Sleep walking, terrors: what you should know

Parasomnia, common among kids, is not generally harmful but care must be taken to prevent accidents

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Dr Irshaad Ebrahim of The London Sleep Centre, Dubai
XPRESS

Dubai: Though sleep terrors and sleep walking are associated with school-going children they are not the only ones affected by it. These sleep disorders are collectively termed ‘parasomnia’ and refer to all the unusual behaviour that people may get into while they are still asleep. Both are partial wake-ups from deep sleep. Many times they exist in isolation while in other cases they could coexist with neurological, psychological and medical disorders.

Sleep walking occurs in a partial state of wakefulness from deep sleep. With children, it probably occurs more frequently because the body and brain’s ability to regulate the sleep-wake cycle is still immature. It can continue to occur into adulthood, usually triggered by stress, sleep deprivation or underlying sleep disorders such as snoring, sleep apnea or periodic limb movement disorder.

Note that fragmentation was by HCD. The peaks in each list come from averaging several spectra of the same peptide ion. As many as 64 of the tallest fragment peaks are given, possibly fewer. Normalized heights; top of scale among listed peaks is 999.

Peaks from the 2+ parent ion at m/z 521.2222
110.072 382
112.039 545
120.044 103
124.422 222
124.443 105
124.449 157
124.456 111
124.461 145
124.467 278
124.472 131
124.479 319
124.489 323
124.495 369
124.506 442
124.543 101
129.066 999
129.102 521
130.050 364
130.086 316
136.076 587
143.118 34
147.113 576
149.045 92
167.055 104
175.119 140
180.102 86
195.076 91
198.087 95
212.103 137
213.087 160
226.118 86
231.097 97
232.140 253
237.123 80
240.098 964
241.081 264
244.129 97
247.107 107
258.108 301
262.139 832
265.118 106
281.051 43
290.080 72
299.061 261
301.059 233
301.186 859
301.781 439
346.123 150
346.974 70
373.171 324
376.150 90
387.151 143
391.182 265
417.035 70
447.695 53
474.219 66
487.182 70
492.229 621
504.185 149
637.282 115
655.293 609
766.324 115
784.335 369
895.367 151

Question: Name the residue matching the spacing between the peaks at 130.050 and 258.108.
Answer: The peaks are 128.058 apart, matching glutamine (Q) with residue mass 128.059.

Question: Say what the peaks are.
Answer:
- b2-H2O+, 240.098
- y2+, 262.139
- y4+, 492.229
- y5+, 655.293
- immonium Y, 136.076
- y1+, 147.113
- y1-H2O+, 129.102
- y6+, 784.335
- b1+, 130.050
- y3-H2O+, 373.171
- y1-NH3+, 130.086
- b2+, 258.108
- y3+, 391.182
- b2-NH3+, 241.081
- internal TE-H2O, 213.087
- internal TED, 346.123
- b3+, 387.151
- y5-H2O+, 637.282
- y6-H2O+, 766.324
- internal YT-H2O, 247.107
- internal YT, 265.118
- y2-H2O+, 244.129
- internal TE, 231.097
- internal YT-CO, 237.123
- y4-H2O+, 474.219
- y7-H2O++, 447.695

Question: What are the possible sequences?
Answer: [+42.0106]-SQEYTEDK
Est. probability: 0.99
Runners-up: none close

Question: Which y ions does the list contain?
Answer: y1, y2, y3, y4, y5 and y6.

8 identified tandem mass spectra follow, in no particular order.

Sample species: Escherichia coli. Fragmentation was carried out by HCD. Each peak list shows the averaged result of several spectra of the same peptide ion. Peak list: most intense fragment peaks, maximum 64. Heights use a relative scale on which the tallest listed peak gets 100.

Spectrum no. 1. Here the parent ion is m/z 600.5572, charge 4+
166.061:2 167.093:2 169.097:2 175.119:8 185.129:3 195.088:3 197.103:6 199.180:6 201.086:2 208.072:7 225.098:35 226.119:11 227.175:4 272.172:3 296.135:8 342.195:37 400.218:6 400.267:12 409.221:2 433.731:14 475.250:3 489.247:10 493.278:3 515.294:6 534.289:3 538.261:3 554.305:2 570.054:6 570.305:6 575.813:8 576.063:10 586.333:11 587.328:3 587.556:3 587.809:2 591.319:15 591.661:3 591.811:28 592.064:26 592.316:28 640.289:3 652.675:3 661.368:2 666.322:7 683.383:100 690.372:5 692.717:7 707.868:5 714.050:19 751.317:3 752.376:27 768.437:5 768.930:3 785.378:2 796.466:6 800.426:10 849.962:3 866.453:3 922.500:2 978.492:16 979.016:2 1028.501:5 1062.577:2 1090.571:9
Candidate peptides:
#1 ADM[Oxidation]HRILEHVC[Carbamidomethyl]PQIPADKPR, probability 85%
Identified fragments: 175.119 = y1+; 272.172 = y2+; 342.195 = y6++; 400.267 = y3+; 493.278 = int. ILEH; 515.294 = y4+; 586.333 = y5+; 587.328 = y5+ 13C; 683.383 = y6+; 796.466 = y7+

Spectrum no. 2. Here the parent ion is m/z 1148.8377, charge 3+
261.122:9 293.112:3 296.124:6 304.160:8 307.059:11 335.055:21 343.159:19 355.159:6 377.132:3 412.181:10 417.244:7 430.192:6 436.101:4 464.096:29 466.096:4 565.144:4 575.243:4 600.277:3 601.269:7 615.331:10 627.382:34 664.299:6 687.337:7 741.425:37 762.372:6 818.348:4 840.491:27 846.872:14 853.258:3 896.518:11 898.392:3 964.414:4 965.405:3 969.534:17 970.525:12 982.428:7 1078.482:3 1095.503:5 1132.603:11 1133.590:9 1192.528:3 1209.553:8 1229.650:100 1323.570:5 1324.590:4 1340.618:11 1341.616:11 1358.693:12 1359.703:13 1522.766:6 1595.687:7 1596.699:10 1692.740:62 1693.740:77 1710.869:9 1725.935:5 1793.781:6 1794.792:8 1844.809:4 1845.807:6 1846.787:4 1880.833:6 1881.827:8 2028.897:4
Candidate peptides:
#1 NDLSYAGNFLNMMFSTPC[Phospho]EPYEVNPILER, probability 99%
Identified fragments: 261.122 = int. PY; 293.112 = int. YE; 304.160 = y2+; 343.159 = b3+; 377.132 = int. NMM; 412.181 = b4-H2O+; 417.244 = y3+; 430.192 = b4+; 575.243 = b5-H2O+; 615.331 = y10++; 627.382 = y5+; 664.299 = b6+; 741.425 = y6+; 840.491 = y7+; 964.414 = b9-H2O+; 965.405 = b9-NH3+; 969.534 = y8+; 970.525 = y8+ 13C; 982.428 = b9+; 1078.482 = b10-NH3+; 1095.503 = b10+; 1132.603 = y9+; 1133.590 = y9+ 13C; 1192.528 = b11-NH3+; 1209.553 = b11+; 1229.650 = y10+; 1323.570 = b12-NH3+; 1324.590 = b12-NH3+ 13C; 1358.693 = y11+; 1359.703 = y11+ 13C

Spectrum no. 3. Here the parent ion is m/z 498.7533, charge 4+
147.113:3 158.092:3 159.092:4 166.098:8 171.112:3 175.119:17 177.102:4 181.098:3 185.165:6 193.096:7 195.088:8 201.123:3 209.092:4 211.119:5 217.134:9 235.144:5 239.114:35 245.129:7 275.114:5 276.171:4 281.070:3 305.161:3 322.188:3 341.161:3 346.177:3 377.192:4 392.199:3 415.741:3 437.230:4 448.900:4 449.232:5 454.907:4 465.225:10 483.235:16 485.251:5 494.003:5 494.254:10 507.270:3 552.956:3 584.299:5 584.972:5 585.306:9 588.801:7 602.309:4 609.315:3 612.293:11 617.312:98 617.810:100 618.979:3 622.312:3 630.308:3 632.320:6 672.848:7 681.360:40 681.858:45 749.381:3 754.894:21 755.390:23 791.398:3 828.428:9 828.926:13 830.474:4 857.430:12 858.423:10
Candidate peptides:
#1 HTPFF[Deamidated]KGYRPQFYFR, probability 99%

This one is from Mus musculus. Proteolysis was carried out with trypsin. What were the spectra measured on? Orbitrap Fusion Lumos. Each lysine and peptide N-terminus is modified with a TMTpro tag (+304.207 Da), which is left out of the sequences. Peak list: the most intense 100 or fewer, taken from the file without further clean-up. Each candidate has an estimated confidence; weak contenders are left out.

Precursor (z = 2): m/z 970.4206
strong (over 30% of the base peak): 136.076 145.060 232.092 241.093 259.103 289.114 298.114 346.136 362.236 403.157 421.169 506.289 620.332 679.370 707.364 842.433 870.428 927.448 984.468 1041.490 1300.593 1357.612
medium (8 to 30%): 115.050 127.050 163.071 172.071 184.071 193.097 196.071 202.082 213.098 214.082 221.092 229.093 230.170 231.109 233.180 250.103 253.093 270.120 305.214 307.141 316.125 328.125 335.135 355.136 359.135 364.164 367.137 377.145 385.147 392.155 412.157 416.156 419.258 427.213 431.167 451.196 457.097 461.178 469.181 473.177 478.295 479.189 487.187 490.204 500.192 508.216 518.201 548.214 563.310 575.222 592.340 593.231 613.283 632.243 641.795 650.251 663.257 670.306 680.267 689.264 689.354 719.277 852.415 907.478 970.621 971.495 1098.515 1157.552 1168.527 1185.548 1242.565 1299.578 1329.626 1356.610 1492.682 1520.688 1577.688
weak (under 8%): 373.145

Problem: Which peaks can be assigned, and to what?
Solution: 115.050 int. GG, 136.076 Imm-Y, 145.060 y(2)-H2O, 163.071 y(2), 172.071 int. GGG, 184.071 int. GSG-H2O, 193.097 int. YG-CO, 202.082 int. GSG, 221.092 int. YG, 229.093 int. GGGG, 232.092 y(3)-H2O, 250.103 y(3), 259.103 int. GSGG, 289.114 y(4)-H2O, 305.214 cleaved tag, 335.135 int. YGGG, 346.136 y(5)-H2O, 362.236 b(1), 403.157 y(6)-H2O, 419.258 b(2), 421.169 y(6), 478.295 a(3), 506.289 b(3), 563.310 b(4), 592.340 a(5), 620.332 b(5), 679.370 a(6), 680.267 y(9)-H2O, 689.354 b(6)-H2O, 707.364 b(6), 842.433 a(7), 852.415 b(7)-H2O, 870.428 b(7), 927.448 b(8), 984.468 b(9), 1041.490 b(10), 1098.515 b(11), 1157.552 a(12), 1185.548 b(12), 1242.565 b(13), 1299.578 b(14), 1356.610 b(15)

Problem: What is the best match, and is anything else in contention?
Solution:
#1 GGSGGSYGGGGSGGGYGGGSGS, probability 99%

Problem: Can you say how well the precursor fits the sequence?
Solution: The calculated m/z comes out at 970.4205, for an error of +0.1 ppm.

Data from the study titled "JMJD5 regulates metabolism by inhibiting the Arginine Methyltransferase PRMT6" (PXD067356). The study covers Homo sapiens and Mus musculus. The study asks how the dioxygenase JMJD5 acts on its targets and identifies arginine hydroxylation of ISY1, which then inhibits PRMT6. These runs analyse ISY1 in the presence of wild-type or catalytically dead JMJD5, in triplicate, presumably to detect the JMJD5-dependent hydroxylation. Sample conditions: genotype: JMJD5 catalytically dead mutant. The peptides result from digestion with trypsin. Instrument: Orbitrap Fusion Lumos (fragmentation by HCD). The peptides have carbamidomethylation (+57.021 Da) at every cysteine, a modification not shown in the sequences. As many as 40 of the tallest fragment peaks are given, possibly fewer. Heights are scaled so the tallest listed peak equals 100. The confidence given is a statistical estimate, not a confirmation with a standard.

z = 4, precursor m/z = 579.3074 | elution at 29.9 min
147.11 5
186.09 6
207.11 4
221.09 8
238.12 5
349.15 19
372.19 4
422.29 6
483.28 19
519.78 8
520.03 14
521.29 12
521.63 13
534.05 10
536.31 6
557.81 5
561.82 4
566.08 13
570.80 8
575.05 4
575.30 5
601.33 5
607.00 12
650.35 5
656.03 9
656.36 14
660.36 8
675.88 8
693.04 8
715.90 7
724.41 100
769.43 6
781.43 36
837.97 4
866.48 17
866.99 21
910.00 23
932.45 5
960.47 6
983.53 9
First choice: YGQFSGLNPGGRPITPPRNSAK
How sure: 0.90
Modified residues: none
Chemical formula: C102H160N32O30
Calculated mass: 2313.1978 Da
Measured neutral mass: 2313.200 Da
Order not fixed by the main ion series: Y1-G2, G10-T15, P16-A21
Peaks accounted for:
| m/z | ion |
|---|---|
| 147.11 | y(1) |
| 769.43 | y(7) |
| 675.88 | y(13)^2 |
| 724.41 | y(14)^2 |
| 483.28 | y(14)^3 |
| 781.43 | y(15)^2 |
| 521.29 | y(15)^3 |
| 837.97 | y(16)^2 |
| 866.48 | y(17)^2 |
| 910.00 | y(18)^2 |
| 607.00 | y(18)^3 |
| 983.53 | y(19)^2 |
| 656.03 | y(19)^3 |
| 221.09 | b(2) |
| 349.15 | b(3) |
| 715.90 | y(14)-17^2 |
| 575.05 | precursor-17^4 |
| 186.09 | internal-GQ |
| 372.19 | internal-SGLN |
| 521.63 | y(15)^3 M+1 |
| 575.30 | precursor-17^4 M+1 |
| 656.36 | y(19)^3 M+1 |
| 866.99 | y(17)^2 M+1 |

Night terrors don’t cause any long-term psychological harm and occur amongst kids during deep sleep. Children experiencing sleep terrors often sit up screaming and appear very agitated, usually with their eyes open. Children who experience frequent night terrors during young childhood are more likely to sleep walk after five years of age. Don’t be too quick to label random episodes of night terrors as a sleep disorder until it repeats frequently. Sleep walking and sleep terrors are not generally harmful but in some circumstances require intervention. Precautions should be taken to ensure they don’t result in an accident. It is important to secure the environment as much as possible, keep windows and exit doors locked and use stair gates for children. It is best to slowly guide sleep walkers back to their bed.

Sleep terrors look far more distressing to the observer than they are. A child who experiences night terrors may scream, shout and thrash around in extreme panic, and may even jump out of bed. Their eyes will be open but they’re not fully awake. A child also might cry, but the individual will not usually have any recollection of the event the following morning. Talking or touching the person experiencing a sleep terror should be avoided as it can confuse the sufferer and prolong the episode. Instead, stay calm and wait until the episode passes.

(The author is with The London Sleep Centre, Dubai)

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